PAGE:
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Title:
The Benton democrat. volume : (Corvallis, Benton County, Or.) 1871-18??
Place of publication:
Corvallis, Benton County, Or.
Geographic coverage:
  • Corvallis, Benton, Oregon  |  View more titles from this: City County, State
Publisher:
G.W. Quivey & J.A. Miller
Dates of publication:
1871-18??
Description:
  • Began in 1871.
Frequency:
Weekly
Language:
  • English
Subjects:
  • Benton County (Or.)--Newspapers.
  • Corvallis (Or.)--Newspapers.
  • Oregon--Benton County.--fast--(OCoLC)fst01210431
  • Oregon--Corvallis.--fast--(OCoLC)fst01205176
Notes:
  • Description based on: Vol. 1, no. 2 (May 4, 1871).
  • Editors: R.G. Head, 1871-<1874>; G.W. Quivey, <1875-1876>; W.A. Wheeler, <1877>.
  • Latest issue consulted: Vol. 8, no. 23 (Nov. 29, 1878).
  • Publishers: R.G. Head, 1871-<1874>; Quivey & Humphrey, <1875>; G.W. Quivey, <1876>; W.A. Wheeler, <1877>.
LCCN:
sn 84022649
OCLC:
10519638
Holdings:
View complete holdings information

The Benton Democrat

First published in 1871, the Benton Democrat of Corvallis, Oregon, was established in a difficult newspaper market. Originating in the seat of Benton County, the paper was in direct competition with the Corvallis Gazette, an outspoken Republican organ. Tension between papers of opposing political affiliation surfaced in many editorials, with publishers often resorting to the worst vitriol in the post-Civil War period. The Democrat hardly escaped this trend, noting in an early issue that "Radical" newspapers in the state were "fretful and petulant" that a Democratic paper was established in Corvallis. Democrat editor Gilbert Quivey even remarked, "one would almost think they [Republicans] claimed this county exclusively as a place in which to disseminate their dangerous loathsome political dogmas."

Quivey would later leave the Democrat in exchange for the River Side in nearby Independence, Oregon. Indicative of the financial difficulties the Corvallis paper would face, his valedictory announced, "we ask no praise; all we ask is pay and that is justly ours." Later proprietors made similar statements regarding the difficulty of collecting dues from subscribers. One editor expressed a degree of frustration, writing, "Now we propose to quit working for nothing." Evidently the newspaper market of Corvallis was over-saturated at the time, the Democrat ceasing publication in 1878.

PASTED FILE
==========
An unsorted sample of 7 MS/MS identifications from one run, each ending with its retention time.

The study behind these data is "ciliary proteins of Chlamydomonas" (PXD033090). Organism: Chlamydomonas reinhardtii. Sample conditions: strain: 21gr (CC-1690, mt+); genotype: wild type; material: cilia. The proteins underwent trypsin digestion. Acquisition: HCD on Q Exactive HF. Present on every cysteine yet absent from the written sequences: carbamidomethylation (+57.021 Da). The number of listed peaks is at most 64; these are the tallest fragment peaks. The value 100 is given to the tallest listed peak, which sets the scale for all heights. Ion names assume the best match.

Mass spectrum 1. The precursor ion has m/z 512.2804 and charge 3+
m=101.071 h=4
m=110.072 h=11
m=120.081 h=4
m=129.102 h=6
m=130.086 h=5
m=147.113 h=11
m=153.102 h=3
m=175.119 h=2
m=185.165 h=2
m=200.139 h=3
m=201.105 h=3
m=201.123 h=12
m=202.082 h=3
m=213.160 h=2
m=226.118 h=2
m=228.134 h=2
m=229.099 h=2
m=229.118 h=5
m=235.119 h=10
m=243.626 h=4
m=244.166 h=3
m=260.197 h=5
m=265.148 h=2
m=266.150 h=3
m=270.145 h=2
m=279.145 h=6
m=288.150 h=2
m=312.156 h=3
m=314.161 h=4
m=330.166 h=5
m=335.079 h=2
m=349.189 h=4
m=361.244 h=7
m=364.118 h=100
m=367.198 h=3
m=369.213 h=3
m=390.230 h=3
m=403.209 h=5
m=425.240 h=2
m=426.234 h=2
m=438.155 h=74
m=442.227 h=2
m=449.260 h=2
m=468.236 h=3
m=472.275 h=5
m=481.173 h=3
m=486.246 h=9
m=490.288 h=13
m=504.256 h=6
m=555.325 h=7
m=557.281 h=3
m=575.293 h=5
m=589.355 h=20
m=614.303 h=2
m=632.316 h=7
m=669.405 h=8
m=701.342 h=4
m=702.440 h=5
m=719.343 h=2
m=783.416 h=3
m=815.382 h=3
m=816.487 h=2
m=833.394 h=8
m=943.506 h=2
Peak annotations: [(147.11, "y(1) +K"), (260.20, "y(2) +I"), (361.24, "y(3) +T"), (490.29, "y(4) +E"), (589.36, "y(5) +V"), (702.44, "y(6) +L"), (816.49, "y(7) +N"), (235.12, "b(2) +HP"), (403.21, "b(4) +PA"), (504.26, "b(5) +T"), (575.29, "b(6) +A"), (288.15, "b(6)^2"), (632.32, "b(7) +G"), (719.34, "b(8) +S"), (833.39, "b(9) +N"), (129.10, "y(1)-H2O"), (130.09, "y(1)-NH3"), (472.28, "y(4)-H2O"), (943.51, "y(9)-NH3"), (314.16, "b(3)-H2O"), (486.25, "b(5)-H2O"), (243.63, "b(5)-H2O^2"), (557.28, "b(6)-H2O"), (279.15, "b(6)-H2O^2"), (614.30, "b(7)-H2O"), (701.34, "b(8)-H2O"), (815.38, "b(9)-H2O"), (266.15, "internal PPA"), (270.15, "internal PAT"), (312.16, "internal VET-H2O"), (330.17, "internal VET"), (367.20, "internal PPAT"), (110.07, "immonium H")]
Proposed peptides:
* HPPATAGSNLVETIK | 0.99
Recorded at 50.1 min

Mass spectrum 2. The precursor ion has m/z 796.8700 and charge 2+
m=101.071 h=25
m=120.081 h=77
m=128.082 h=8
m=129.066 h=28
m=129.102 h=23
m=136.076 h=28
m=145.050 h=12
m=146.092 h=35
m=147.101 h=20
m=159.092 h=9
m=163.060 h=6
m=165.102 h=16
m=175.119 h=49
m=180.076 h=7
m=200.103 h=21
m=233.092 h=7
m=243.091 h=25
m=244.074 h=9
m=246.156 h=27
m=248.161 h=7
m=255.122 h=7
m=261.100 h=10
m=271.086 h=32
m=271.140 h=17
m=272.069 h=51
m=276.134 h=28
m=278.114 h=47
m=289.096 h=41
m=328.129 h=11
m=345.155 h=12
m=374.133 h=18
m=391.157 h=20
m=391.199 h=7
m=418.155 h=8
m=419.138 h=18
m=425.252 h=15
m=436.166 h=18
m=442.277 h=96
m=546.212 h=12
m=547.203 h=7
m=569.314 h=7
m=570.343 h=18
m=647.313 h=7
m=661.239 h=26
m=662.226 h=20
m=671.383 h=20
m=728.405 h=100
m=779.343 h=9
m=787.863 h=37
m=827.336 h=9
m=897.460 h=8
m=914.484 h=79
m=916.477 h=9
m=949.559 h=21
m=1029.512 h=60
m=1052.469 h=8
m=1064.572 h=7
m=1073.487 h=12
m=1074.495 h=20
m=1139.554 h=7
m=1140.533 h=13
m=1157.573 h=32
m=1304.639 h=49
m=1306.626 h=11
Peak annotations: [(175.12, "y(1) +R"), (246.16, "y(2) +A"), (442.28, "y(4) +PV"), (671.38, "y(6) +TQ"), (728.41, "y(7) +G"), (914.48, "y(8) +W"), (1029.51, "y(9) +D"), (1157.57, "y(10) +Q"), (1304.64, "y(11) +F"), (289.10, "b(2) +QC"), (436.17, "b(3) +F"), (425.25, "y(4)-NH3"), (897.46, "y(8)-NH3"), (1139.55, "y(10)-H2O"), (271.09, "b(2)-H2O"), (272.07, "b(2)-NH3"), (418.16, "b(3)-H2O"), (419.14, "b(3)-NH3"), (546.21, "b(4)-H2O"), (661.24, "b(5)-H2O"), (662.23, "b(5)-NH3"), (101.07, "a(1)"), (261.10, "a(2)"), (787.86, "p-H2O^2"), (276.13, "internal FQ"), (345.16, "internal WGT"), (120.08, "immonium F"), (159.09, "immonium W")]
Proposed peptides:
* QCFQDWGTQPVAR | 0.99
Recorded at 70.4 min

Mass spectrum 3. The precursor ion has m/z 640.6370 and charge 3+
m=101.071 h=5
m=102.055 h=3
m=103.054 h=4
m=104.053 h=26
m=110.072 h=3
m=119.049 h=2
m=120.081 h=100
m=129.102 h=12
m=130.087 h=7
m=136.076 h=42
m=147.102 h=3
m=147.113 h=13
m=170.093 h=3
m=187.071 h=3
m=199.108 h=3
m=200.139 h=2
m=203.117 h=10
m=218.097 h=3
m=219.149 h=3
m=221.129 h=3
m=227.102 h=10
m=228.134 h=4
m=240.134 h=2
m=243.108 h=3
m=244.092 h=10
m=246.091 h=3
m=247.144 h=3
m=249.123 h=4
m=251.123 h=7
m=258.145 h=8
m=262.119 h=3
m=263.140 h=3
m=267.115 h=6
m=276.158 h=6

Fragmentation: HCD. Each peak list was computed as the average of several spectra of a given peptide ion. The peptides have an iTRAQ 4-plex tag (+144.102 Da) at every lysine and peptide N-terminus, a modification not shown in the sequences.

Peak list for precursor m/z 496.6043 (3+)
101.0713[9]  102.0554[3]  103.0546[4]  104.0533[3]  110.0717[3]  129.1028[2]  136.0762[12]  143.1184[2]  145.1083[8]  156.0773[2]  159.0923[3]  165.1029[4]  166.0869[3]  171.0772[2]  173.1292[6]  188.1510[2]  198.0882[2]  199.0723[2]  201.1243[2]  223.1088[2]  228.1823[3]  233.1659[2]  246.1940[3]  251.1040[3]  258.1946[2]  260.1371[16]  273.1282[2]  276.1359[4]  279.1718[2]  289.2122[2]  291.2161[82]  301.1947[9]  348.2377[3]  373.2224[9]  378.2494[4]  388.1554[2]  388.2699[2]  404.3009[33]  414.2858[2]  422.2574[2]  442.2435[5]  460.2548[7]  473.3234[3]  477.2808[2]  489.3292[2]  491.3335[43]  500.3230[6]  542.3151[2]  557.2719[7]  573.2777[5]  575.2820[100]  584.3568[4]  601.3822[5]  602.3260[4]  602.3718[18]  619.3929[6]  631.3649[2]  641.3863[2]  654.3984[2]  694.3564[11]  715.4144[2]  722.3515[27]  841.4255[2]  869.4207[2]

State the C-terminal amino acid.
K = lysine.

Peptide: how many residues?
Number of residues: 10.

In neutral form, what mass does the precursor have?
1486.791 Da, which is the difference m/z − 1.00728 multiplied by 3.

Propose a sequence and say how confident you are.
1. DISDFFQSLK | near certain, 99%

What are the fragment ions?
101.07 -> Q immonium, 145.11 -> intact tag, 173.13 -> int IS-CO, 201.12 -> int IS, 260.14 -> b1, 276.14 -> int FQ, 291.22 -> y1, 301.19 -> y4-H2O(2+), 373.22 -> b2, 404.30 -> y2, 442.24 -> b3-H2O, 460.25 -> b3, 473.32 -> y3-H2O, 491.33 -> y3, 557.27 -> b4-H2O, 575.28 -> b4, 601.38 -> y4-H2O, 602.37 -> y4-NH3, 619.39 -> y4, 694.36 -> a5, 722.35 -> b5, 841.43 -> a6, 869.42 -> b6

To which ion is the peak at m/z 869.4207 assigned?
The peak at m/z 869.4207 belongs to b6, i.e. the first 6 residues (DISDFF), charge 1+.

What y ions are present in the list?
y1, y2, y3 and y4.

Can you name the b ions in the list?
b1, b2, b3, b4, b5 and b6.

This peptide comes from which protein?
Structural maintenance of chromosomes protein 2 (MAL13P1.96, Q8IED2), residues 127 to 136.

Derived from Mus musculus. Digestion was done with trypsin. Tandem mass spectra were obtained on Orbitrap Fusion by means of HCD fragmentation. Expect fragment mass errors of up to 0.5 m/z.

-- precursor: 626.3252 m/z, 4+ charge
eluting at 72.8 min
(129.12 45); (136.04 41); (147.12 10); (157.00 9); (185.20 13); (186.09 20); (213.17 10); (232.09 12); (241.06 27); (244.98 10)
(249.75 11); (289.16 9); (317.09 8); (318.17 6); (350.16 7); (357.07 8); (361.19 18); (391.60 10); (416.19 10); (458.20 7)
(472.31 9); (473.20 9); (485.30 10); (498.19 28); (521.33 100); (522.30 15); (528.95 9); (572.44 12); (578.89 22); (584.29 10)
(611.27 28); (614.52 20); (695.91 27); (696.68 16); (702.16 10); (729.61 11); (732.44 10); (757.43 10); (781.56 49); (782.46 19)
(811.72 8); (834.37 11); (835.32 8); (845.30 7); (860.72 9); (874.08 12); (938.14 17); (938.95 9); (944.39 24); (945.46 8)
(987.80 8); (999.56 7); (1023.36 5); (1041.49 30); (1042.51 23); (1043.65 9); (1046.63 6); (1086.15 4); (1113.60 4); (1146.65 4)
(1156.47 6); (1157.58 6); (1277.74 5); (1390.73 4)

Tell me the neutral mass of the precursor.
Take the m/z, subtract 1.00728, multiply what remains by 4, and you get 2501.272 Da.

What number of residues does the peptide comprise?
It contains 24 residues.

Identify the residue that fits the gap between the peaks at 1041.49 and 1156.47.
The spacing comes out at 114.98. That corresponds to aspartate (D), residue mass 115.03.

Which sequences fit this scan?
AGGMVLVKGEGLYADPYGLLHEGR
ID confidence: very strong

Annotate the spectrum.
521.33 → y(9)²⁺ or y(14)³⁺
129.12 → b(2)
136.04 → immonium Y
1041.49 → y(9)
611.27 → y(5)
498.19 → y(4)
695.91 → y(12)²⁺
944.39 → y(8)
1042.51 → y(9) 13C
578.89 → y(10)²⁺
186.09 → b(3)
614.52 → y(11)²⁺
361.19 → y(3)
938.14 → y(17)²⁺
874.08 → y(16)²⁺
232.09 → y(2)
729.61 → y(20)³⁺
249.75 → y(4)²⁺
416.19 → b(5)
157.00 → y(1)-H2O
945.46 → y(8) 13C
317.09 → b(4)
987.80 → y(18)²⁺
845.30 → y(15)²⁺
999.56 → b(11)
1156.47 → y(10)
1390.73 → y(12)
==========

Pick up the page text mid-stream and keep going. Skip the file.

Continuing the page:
The paper remained a proponent of the Democratic Party throughout its history, opposing most Republicans during the Reconstruction Era. However, in 1872, the Democrat aligned with Liberal Republicans, a party that only existed during the election cycle of that year, to support Horace Greeley's bid for President. According to the paper, Greeley was "An original Republican...who, when he saw the party which he had helped create...raised his voice in opposition to its usurpations of power, its outrages and corruptions, and planted himself firmly on the side of honesty and reform."

The Democrat left ample space for local news. One article considered developments on the Siletz Indian Reservation. Many Native Americans were leaving the reserve to pursue work elsewhere, unable to otherwise subsist. According to the paper, "This Reservation comprises within its limits some of the most valuable and productive land in the county and in the hands of the whites would tend greatly to enhance the wealth and population of our county." The editor of the Democrat suggested the existing residents were unproductive, concluding, "It is an immutable law that the two races cannot live together, and that when they come in contact the weaker must yield...the Indians should be placed as far as possible from the white settlements."

A "Student's Column" in the Benton Democratprovided a medium for ideas related to education.One article outlined the fundamental principles of being a student at Corvallis College. Making a brief foray into philosophical discourse, the author maintained a commitment to "first causes's" and an unbending conception of truth. The newspaper's content varied, covering anything from less important local developments to nostalgic considerations of childhood. Advertisements included blacksmiths, wagon-makers, stables, and saloons, illustrating many of the elements that defined Oregon pioneer life.

Provided by: University of Oregon Libraries; Eugene, OR